Supreme Court nominee Brett Kavanaugh’s nomination highlights a major difference between an earlier generation of legal conservatives, who emphasize judicial restraint, and today’s activist conservatives who say they are enforcing the original meaning of the Constitution and will use it to block liberal legislation from the states.
With the addition of Judge Brett Kavanaugh, the Supreme Court could have a conservative majority to strike down bans on semi-automatic weapons in California and other liberal states and to decree that law-abiding Americans have a right to carry a gun in public, the Los Angeles Times reports. The issue highlights a central difference between an earlier generation of legal conservatives, who emphasize judicial restraint, and today’s activist conservatives who say they are enforcing the original meaning of the Constitution and will use it to block liberal legislation from the states. Kavanaugh’s record puts him in the activist group. In one dissent, he argued the Constitution prohibits a state from banning so-called assault weapons. See also: Will a Shifting Supreme Court Change the Consensus on Common-Sense Gun Laws?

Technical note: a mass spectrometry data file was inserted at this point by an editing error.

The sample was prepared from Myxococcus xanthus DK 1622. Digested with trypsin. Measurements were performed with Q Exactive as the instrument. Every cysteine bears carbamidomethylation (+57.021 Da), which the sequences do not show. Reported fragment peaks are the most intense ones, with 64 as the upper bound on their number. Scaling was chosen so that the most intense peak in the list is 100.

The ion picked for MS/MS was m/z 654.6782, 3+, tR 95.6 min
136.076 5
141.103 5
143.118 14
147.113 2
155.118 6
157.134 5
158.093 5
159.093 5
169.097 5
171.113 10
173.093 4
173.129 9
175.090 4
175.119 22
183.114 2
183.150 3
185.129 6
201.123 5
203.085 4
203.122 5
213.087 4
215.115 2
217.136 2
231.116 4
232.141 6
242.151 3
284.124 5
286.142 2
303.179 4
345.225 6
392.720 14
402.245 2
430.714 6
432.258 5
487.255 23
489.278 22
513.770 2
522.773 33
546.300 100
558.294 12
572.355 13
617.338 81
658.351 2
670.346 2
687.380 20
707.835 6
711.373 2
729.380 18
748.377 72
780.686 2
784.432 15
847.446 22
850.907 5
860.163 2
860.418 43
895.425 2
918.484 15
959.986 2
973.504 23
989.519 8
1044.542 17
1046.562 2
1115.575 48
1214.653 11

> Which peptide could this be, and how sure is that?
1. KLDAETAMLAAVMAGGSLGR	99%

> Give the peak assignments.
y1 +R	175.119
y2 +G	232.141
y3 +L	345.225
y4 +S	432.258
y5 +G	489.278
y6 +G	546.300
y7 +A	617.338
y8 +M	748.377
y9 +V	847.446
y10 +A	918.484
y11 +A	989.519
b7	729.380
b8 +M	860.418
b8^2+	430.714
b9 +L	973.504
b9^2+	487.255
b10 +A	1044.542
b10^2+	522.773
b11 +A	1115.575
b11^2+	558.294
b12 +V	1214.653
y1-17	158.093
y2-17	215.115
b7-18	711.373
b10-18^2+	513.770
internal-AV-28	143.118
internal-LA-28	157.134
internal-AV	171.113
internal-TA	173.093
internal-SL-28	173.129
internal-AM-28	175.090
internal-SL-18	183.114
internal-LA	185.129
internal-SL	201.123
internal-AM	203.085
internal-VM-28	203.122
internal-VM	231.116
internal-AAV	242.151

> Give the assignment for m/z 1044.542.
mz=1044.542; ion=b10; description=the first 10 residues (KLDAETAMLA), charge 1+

A decade ago, the court, in a 5-4 opinion written by the late Justice Antonin Scalia, ruled that the Second Amendment protected the right of individuals to have a gun for self-defense. The decision struck down a District of Columbia law that prohibited residents from keeping a handgun at home. Two years later, the court struck down a similarly strict ban from Chicago. Since then, the justices have refused to hear gun-rights cases. The court’s reticence indicated that Justice Anthony Kennedy and perhaps Chief Justice John Roberts were not ready to go further and to strike down more regulations on firearms. The court’s silence has not been for lack of opportunities. Gun-rights advocates have tried several times to overturn state restrictions on the sale of rapid-fire rifles and on carrying concealed guns. They argue that those types of gun control measures violate the Second Amendment. They have repeatedly lost in the lower courts, and so far, the high court has refused to hear their appeals — despite strong dissents from Justices Clarence Thomas, Scalia and by Justice Neil Gorsuch after he replaced Scalia.